Training for the New Alpinism describes exactly what I’ve done petty eloquently:

I felt I was smart enough to somewhat temper the problem of overtraining by splitting my tour up into two equal parts. The first half I would take it somewhat more easy,  have more rest days, stay in more hostels. The second half I’d be a bit more cavalier over my daily exertion and cut corners with the amount of sleep I got. I can’t say in any surety this is what I did, or if it was, that it had a good effect. The Tour of the Highest Hundred is just too complex of a challenge to slice things up so roughly.

When I initially finished, what I most experienced was just complete exhaustion. I stayed in bed, mostly and if I tried to push it and stay conscious, I would just fail after a while and find myself sleeping wherever I was –  on the couch, mostly. There were a few days in a row I didn’t leave the house! Sleep quality was shallow and terrible. I knew things were getting better, when I started getting anxiety attacks! Even though they were unpleasant, at least they were a type of emotional other than numbness. This took a week or two to achieve.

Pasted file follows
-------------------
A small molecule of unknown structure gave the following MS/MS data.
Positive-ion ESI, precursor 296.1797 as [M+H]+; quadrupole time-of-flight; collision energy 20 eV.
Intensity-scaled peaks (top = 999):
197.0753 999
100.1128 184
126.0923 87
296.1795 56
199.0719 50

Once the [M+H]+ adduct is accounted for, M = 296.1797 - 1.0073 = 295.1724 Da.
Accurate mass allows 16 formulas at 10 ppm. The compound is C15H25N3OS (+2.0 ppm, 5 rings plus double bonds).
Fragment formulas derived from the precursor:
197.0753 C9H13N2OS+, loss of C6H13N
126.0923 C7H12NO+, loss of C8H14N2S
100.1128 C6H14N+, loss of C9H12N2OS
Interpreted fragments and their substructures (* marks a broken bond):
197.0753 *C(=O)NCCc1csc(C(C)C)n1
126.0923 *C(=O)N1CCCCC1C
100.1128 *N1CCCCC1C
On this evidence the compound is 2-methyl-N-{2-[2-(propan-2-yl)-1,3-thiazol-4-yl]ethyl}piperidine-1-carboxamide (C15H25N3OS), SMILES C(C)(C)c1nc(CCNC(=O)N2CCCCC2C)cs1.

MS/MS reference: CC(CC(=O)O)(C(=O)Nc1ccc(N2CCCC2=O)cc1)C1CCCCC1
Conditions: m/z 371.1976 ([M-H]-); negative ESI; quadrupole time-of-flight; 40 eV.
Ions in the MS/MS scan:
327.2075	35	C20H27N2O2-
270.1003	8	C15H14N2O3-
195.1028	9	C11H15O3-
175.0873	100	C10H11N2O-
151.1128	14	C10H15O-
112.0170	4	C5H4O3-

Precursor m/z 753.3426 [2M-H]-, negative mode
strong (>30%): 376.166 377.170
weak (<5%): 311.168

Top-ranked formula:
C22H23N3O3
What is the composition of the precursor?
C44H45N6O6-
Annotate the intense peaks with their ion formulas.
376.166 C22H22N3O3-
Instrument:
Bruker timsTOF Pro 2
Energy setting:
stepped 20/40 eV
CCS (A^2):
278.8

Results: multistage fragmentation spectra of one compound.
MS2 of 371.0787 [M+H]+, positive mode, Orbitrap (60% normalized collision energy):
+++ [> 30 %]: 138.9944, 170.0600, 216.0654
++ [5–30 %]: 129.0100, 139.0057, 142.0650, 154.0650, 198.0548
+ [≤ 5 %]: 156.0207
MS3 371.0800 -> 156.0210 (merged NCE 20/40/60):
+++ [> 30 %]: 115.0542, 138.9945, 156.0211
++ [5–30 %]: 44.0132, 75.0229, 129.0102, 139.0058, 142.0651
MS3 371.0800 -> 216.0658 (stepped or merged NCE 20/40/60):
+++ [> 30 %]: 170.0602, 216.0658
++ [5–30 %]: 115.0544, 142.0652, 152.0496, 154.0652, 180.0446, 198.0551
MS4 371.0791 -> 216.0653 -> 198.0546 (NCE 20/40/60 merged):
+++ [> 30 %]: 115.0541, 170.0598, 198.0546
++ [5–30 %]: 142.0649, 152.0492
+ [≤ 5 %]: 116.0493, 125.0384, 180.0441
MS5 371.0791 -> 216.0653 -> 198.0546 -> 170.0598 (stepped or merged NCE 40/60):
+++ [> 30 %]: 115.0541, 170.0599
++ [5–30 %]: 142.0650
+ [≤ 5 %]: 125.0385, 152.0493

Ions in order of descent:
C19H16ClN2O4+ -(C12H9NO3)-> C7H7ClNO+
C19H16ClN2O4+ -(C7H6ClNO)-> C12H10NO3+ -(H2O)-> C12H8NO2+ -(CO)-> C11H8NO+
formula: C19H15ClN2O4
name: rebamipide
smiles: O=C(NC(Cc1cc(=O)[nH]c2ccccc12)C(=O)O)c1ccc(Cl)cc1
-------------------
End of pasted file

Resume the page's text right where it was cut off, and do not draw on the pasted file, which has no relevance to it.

Tonight, I sit on my bed, after doing not much of anything today – not much of anything for the past week+. I woke up dizzy, and stayed that way for the entirely of my day, same as yesterday – same as the day before. This really prevents me from doing much of anything other than baseline “being awake” and, “breathing”: no hiking or climbing; no riding bikes or dare I even suggest: running.